This event was a great help to me because it challenged me to defend what I had written. The beginning of all marketing campaigns for a writer is learning what to say when asked why someone should buy his/her book? My answer is that men need to stop trying to understand women and to start paying more attention to what they are saying with words as well as through body language.
               I have come to the conclusion that women are incredibly complex. I didn’t learn this in school or from a book, I learned this by dancing tango. 
               I have always been awkward around women. After three years of tango I was finally able to embrace a woman and feel certain she wasn't anxiously waiting for the song to end. Talking to other tangueros, I found that three year period was pretty much the norm. Five years is the accepted length of time for a man to finally be able to lead a tango dance successfully. 
               There's a reason for this. A woman needs to feel free while she’s dancing. She also needs to know that you will support her if she stumbles and that you are communicating effectively through your physical points of contact. Acquiring these skills takes a great deal of time and effort. Learning how to fly a plane takes considerably less time.
               Men tend to think of holding a woman the same way they think of holding a football: hold tightly and don’t let anyone rip it from your hands. Newsflash! WOMEN ARE NOT FOOTBALLS.  
               It is my opinion that men try too hard to understand women. Women are doing everything they can just to try and understand themselves; there’s no way that you, a man, is ever going to do that. Tango teaches us that understanding is not necessary, only that we listen to the music and try to move together in harmony.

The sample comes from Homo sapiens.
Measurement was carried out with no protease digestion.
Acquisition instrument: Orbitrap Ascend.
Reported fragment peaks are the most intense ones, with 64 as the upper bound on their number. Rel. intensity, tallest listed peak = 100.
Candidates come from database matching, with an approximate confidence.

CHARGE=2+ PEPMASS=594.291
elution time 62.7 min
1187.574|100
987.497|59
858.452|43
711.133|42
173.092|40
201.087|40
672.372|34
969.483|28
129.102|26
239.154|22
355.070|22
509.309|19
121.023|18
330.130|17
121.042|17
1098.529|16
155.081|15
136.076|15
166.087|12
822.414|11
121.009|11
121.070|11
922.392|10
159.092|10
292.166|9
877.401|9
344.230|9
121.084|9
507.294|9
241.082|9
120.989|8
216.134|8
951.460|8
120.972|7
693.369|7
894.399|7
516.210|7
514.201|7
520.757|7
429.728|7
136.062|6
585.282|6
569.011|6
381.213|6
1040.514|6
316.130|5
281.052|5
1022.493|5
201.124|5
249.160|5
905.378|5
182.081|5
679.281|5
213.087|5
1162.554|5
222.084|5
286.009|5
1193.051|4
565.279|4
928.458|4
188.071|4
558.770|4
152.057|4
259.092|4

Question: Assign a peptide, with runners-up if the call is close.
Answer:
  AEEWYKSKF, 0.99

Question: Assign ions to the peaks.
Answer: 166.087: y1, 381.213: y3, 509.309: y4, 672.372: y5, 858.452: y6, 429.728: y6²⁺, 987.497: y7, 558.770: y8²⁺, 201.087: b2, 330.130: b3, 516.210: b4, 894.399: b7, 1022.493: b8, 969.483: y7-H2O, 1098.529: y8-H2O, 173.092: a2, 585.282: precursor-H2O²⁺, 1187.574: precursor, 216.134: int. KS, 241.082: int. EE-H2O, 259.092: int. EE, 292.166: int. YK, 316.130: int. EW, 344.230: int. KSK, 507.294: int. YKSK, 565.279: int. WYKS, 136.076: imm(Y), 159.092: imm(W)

So many times have I witnessed a new tanguero writing down everything that is being said during a tango workshop instead of paying attention to every word the instructor is saying. He does this because life has taught him that success in school and at work comes from taking good notes. However, getting along with a woman is not work, nor is it a test: it is an absolute necessity.
               When I talked to the women at the party about my book. I told them that it instructs men to listen and to pay close attention to body language when dealing with a member of the opposite sex. Their responses spoke volumes though they uttered very few words. As soon as I said this, they immediately nodded their heads in approval and turned around to look for their men. This told me that what I was saying was something they felt was absolutely critical to the success of their relationship and that it had to be addressed immediately.
               Dancing tango has taught me not only to read my partner’s body language but to also be aware of the messages I am inadvertently sending through my own physical demeanor. First and foremost is personal hygiene. How you look and smell speaks volumes to a lady. Second, all facial expressions and audible tones are taken by your partner as either insults or compliments and to a higher degree than if you had actually used words to deliver the same message.
               These are all superficial things that you could easily learn from Ann Landers or Dear Abby. What I reveal in my book are the more complicated facets of a woman’s behavior, such as something called slut-shaming or her linear mental process or how much effort is really needed in order to be romantic.
               In today's high-tech, up-to-the-minute journalism, very little attention is being paid to these topics and I am doing something to rectify the situation. It is a risky stance for me to take but I feel it is a stand worth making. I’m certain I’ve made mistakes but that is okay because I know that life is like a tango where there are no mistakes, only attempts at spontaneous choreography to the rhythms of our society. I feel as if American culture is somehow off-balance and I am making an effort to correct that.

               My book is available on Amazon and on Kindle. If you care about this country you live in and the state of affairs in the relationships between men and women, I asked that you forward this post to a place where it can be read by others. Maybe it is a time for us all to take a stand for how we treat each other, to stop over-analyzing why people do things and to begin working for positive results instead of simply increasing the amount of information we’ve gathered. 

Here is a link to my book: